As I was working at my desk, sifting through the hundreds of emails that had accumulated during the week, I came upon this heartfelt request that caught my attention,
“I am hoping you might be able to help me or hopefully direct me on how to help a young man get his dying wish. If you ever met him you would understand why we all want to do something good for him.
He grew up in the Jane and Finch area. This area is synonymous with drugs, crime, and gang violence. This young man has faced the double stereotype of being from this area and being black. He is also a young documentary maker. He has documented his struggle with cancer, from the beginning. The treatments, the side affects of the treatments, and the fact that he is now terminal and will die soon. He has been able to show that the 'notorious Jane and Finch area' has stood behind him. He is able to show the pride that he has for the people in his area, and be able to prove, he is not just another gang banger.
He has made the decision to embrace his illness, and try and do what he can in the time he has. He is neither bitter nor angry that he is dying. I have never seen anyone that is so truly peaceful. I thank you for letting me tell you about this remarkable, courageous, caring, and unique young man. I can’t imagine what he would have accomplished, had he had more time. I hope you do consider my request.”
The following is an account of the profound impact, that Alwyn Barry and his family has had on my life.
I remember the details of my first visit to see Alwyn and his family vividly. It was a cold December day when I left the office and drove to the Humber Hospital, Finch Station location; a drive that would be my first of many, on the snowy 400 highway. Humber Hospital, located in the Jane and Finch area, has a reputation for being in a “bad part of town”; however, that notion never crossed my mind. I found a parking spot, and purchased a ticket at the frozen portable machine for the maximum time permitted, always expecting, the unexpected.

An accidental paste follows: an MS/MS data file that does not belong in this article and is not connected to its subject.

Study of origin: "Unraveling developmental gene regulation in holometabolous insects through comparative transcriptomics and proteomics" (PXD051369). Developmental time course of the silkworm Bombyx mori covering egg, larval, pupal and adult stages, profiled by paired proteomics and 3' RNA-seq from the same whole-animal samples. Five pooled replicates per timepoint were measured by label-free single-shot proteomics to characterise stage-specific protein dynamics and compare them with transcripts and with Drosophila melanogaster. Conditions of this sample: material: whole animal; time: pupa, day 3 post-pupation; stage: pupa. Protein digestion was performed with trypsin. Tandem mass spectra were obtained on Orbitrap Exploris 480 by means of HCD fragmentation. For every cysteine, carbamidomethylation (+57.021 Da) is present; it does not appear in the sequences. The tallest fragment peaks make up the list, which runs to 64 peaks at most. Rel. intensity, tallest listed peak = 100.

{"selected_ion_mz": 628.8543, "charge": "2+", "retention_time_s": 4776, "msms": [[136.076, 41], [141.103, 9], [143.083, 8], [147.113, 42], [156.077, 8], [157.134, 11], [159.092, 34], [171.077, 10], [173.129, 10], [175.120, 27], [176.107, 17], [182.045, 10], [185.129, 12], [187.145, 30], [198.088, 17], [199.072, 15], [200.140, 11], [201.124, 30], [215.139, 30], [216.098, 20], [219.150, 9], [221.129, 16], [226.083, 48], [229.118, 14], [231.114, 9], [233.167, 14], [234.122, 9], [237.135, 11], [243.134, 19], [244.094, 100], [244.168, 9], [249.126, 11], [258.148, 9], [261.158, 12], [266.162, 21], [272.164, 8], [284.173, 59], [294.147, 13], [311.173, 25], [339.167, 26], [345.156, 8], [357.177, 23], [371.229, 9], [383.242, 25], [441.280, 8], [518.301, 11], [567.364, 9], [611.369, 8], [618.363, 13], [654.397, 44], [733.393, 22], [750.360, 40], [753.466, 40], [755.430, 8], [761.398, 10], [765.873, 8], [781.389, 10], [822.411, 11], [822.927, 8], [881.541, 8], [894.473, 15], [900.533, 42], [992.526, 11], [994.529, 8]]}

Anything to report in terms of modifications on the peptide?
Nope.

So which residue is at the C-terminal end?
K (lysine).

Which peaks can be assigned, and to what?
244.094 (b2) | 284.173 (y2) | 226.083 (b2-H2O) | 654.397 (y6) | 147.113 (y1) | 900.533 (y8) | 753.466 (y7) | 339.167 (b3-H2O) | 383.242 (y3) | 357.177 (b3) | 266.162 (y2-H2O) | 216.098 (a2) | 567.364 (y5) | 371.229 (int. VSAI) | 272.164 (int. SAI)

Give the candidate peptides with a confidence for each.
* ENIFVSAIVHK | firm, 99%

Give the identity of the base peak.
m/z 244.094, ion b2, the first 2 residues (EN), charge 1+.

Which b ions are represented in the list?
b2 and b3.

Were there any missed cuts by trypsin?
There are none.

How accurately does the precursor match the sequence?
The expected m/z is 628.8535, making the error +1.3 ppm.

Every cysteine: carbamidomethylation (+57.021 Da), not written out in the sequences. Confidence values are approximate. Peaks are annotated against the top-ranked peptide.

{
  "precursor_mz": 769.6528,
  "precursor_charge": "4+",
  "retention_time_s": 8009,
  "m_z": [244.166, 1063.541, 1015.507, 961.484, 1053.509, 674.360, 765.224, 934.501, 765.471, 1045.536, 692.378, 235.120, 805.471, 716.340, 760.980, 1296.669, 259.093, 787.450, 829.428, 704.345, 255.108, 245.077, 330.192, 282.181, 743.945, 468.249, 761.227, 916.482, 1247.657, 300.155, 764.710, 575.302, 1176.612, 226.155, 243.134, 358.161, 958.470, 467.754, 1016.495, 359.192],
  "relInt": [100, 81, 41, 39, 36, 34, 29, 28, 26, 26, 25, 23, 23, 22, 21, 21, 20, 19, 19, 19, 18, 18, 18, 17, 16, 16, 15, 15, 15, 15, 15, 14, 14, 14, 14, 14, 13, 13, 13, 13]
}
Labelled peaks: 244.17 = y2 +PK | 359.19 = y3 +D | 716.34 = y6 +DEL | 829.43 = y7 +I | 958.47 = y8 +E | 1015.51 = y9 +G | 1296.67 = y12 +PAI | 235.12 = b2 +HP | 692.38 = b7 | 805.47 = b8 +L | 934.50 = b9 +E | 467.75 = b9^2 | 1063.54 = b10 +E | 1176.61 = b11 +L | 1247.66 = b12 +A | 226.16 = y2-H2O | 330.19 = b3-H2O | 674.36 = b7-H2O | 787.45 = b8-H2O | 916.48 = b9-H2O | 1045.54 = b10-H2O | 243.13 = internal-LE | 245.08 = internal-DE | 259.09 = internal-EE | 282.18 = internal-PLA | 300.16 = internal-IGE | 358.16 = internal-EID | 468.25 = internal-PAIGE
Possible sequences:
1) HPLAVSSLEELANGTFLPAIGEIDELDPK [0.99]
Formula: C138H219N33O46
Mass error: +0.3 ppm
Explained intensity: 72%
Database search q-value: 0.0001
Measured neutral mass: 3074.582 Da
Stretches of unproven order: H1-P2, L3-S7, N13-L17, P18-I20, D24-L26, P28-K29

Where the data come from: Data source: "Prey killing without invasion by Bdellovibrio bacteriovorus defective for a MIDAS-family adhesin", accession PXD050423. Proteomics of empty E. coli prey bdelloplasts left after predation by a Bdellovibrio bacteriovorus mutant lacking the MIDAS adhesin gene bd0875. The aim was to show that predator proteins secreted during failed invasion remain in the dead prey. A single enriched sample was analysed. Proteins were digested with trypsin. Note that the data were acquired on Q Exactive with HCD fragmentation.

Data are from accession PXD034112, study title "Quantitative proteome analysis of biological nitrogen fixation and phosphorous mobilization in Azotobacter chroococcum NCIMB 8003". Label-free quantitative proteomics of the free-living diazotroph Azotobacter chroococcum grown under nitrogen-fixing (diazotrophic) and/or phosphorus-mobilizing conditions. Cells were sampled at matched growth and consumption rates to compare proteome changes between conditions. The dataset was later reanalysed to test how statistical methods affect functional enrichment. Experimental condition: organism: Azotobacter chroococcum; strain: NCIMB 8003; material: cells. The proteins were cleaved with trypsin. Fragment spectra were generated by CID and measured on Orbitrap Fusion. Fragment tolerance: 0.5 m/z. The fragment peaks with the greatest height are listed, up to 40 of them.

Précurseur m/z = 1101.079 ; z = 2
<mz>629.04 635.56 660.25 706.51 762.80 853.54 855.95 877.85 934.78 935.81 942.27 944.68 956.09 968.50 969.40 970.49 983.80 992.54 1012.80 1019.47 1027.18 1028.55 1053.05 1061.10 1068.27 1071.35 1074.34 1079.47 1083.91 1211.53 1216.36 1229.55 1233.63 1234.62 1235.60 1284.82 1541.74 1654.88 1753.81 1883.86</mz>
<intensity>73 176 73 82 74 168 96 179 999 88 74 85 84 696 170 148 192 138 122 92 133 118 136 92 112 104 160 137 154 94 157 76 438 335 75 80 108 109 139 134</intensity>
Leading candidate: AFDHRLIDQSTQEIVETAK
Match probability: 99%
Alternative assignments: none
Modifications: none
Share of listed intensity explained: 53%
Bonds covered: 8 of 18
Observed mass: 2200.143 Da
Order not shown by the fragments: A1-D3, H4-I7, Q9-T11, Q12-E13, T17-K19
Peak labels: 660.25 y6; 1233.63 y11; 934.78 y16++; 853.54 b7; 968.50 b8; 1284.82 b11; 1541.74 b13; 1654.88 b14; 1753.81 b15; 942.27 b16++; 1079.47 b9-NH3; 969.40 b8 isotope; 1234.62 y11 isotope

As I entered the emergency waiting room, my senses were bombarded by the sound of a crying child and the smell of alcohol vapors, reaping from the many hand sanitizer bottles that were affixed to every empty spot on the blank walls. As the elevator arrived on the 6th floor of the Palatable Care Unit, I stepped out of the metal doors and it was at that moment that my memory became cloudy. The nurse introduced me to Michelle Barry for the first time in the hallway of her dying son’s hospital room. Michelle was so grateful that I was visiting her son to hear about his story. Alwyn’s incredible journey, told many times before, truly reflects how special this young man was, and how he touched the lives of so many people.
I was invited to view Alwyn’s documentary in its entirety, in one of the nurse’s rooms. I watched the rough first cut video that Alwyn and his friends had scripted, filmed and produced in the After School Program called Shoot with This. The program is designed for high school students with a passion for film making, and a message to deliver. Students have the opportunity to acquire film making and personal skills, with the added bonus of staying off the streets, and immersing themselves in a positive environment. Alwyn, the strong young man I was watching in the documentary video, was going to be unrecognizable to me, lying in his hospital bed at our first meeting.
W.W.J.D is one of my first memories of my introduction to Alwyn Barry. He had previously been just a character in an email, and a role presented on film in a cruel reality. When I looked at his frail arm, as he reached up to shake my hand, I couldn’t help but notice the frail bones, covered only by a thin layer of skin. Glancing past the protruding IVs, I saw the tattered bracelet that read W.W.J.D. I understood the significance of those initials; having tried to live my own life by the same motto when making decisions: “What Would Jesus Do?” I instantly knew that the young man lying before me was one with God, and that he had eternal life. Alwyn was at peace, and I felt the peace that surrounded his nearly lifeless body.
It became evident to me that neither the e-mail, documentary, nor meeting was chance. This was my path chosen by God, and I could choose to tackle it or to walk away gracefully. As far as I was concerned, it was an easy choice. This family was my new reality.
Alwyn lost his battle with cancer, in December 2008, at the young age of 19. As a testament to his life, and what he meant to so many people, his documentary was completed in its entirety. A group of Alwyn’s friends, some volunteers at the Shoot with This program and social workers, worked tirelessly to account for the final months of Alwyn’s life. The documentary was viewed by a sold out crowd, at the 2008 Hot Docs Film Festival in Toronto.
In the few months that I knew Alwyn, he touched my heart, healed my spirit and inspired me to be a better person. I will continue to tell Alwyn Barry’s story.
Ask yourself, have you made a positive difference in someone’s life?